Kim Richey spent the initial portion of her 15-year career chafing at various stylistic restraints, some self-imposed, others foisted upon her by others. Through the second half of the ’90s, the itinerant daughter of a Dayton, Ohio, record-store owner sampled and discarded various guises: new-country misfit (1995’s Nashville-friendly self-titled debut), Lucinda Williams in waiting (1997’s calculated Americana stab Bittersweet) and top-40 hopeful (1999’s super-slick Glimmer). And while those albums had at least two things in common—great songwriting and a soulful, not-in-the-least-bit-showy vocal approach—it wasn’t until more recently that Richey locked into a groove all her own. That in mind, Wreck Your Wheels (Thirty Tigers), her sixth and latest release, finds the artist reveling in a friction-free comfort zone somewhere along the well-read, emotionally honest folk/pop continuum. Richey will be guest-editing magnetmagazine.com all week. Read our Q&A with her.
Richey: Being the escapist I am, going to see a film on my own, in the afternoon, sitting so far up front I’m almost in the movie, is about the best thing there is. I love movies. Some of my favorites:
The Night Of The Hunter
Robert Mitchum is the coolest, sexiest, creepiest, scariest villain ever. Also starring Shelley Winters and Lillian Gish. This is the only film Charles “Captain Bligh” Laughton directed, I believe. When this movie came out, it was so poorly received that Laughton never directed another film. I stumbled across it at the video store when I was going through a Mitchum-movie phase and had never seen anything like it. Still haven’t.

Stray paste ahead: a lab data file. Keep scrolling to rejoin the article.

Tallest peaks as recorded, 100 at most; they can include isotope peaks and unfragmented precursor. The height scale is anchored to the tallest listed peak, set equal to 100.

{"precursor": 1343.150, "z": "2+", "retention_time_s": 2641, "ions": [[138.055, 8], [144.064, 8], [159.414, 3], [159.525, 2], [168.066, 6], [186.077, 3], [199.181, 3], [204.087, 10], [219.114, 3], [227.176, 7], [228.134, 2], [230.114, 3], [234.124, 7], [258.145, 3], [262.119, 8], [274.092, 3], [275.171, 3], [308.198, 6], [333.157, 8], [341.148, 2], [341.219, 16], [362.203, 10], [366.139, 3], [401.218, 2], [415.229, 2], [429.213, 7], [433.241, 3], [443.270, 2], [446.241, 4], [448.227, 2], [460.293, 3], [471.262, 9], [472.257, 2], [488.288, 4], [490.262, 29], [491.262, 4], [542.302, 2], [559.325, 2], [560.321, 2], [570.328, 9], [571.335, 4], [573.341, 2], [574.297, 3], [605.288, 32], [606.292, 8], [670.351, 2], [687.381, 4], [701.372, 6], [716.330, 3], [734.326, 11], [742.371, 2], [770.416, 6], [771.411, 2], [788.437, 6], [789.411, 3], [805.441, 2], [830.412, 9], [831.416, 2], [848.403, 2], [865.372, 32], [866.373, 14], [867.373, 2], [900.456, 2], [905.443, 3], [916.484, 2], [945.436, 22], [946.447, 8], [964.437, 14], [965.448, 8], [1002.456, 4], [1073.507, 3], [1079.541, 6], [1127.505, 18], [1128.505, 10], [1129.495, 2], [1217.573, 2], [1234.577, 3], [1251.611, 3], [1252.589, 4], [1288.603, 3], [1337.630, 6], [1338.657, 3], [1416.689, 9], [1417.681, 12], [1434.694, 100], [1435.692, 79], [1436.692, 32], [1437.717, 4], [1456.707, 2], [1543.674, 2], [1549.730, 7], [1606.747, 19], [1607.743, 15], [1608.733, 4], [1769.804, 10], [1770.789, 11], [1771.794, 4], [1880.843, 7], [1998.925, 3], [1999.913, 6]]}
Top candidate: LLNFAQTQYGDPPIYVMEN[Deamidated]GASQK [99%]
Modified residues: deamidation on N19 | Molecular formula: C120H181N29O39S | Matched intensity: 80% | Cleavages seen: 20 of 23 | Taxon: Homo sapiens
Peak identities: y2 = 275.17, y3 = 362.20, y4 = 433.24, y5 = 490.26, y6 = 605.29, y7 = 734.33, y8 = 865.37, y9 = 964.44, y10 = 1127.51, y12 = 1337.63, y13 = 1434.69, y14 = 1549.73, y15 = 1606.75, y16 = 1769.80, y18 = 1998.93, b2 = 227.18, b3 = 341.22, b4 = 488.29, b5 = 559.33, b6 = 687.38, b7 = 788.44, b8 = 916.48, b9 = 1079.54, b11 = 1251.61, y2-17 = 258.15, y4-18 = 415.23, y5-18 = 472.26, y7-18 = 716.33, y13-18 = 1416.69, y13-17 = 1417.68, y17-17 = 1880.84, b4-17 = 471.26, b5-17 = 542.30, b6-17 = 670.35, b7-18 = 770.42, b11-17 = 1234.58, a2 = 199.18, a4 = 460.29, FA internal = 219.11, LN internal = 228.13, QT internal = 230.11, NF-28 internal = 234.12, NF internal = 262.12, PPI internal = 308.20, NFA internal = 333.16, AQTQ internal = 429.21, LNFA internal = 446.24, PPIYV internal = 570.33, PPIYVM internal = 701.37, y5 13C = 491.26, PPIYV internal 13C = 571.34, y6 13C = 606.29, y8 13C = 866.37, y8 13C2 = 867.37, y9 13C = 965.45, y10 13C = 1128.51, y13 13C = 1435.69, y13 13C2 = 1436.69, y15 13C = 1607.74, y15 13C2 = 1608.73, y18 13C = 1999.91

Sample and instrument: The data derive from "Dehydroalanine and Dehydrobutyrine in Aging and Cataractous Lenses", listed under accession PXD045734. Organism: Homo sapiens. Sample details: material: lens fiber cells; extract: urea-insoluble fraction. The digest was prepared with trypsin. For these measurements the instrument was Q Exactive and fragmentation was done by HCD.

The Blind Swordsman: Zatōichi
Starring and directed by Takeshi Kitano. “Zatōichi wanders into a town run by sinister gangs and a powerful samurai. He’s destined for violent showdowns when he stumbles on two beautiful geishas avenging their parents’ murder.” I don’t even know where to begin to describe this. It is listed as an action/comedy/crime drama, never mind the all-in tap dancing musical scene. I went to see this the first time because it was the only thing on at the time I turned up at the cinema on a really hot day looking for some place with air con. What a great surprise.
A beautiful animated film by Hayao Miyazaki. A sullen 10-year-old girl finds work in a bathhouse for the thousands of Japan’s gods and spirits after her parents are turned into pigs. Really. “This is the coolest movie ever, Aunt Kimmie,” said my nephew Luke. I made him watch it when he was eight years old. I agree.
Almost forgot. I love Guillermo del Toro’s movies.
I’ll stop now with the movies or I’ll never get anything else written.
Videos after the jump.